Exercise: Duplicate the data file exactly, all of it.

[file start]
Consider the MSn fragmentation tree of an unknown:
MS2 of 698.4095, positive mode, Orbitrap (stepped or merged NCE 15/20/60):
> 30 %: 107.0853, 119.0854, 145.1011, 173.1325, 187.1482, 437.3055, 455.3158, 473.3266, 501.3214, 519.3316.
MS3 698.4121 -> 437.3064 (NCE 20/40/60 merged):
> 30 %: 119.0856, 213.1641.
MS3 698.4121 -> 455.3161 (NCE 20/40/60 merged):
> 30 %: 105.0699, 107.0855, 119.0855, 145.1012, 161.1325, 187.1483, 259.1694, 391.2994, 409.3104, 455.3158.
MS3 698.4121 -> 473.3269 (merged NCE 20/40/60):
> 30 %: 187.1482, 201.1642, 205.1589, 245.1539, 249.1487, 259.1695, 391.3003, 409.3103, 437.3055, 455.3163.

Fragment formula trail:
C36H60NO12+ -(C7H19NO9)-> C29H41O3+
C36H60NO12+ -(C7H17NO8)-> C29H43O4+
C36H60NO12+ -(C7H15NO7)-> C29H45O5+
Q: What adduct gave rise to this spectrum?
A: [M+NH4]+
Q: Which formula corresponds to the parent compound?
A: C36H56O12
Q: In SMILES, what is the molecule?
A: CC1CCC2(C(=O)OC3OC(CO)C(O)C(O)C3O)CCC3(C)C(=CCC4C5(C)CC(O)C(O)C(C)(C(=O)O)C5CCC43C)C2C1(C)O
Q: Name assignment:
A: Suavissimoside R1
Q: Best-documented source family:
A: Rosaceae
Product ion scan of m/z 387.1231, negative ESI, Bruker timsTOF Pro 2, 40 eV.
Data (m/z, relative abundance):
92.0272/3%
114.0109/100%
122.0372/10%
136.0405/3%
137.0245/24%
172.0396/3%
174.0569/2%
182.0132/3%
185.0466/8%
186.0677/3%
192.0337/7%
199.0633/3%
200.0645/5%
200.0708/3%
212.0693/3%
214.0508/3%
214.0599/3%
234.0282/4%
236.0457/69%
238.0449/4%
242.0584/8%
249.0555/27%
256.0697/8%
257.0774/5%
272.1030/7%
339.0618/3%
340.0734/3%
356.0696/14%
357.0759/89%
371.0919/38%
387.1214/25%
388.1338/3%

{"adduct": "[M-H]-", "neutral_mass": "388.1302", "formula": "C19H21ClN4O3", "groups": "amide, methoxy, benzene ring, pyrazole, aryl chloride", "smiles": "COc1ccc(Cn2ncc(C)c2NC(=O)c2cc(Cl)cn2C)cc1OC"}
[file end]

Consider the MSn fragmentation tree of an unknown:
MS2 of 698.4095, positive mode, Orbitrap (stepped or merged NCE 15/20/60):
> 30 %: 107.0853, 119.0854, 145.1011, 173.1325, 187.1482, 437.3055, 455.3158, 473.3266, 501.3214, 519.3316.
MS3 698.4121 -> 437.3064 (NCE 20/40/60 merged):
> 30 %: 119.0856, 213.1641.
MS3 698.4121 -> 455.3161 (NCE 20/40/60 merged):
> 30 %: 105.0699, 107.0855, 119.0855, 145.1012, 161.1325, 187.1483, 259.1694, 391.2994, 409.3104, 455.3158.
MS3 698.4121 -> 473.3269 (merged NCE 20/40/60):
> 30 %: 187.1482, 201.1642, 205.1589, 245.1539, 249.1487, 259.1695, 391.3003, 409.3103, 437.3055, 455.3163.

Fragment formula trail:
C36H60NO12+ -(C7H19NO9)-> C29H41O3+
C36H60NO12+ -(C7H17NO8)-> C29H43O4+
C36H60NO12+ -(C7H15NO7)-> C29H45O5+
Q: What adduct gave rise to this spectrum?
A: [M+NH4]+
Q: Which formula corresponds to the parent compound?
A: C36H56O12
Q: In SMILES, what is the molecule?
A: CC1CCC2(C(=O)OC3OC(CO)C(O)C(O)C3O)CCC3(C)C(=CCC4C5(C)CC(O)C(O)C(C)(C(=O)O)C5CCC43C)C2C1(C)O
Q: Name assignment:
A: Suavissimoside R1
Q: Best-documented source family:
A: Rosaceae
Product ion scan of m/z 387.1231, negative ESI, Bruker timsTOF Pro 2, 40 eV.
Data (m/z, relative abundance):
92.0272/3%
114.0109/100%
122.0372/10%
136.0405/3%
137.0245/24%
172.0396/3%
174.0569/2%
182.0132/3%
185.0466/8%
186.0677/3%
192.0337/7%
199.0633/3%
200.0645/5%
200.0708/3%
212.0693/3%
214.0508/3%
214.0599/3%
234.0282/4%
236.0457/69%
238.0449/4%
242.0584/8%
249.0555/27%
256.0697/8%
257.0774/5%
272.1030/7%
339.0618/3%
340.0734/3%
356.0696/14%
357.0759/89%
371.0919/38%
387.1214/25%
388.1338/3%

{"adduct": "[M-H]-", "neutral_mass": "388.1302", "formula": "C19H21ClN4O3", "groups": "amide, methoxy, benzene ring, pyrazole, aryl chloride", "smiles": "COc1ccc(Cn2ncc(C)c2NC(=O)c2cc(Cl)cn2C)cc1OC"}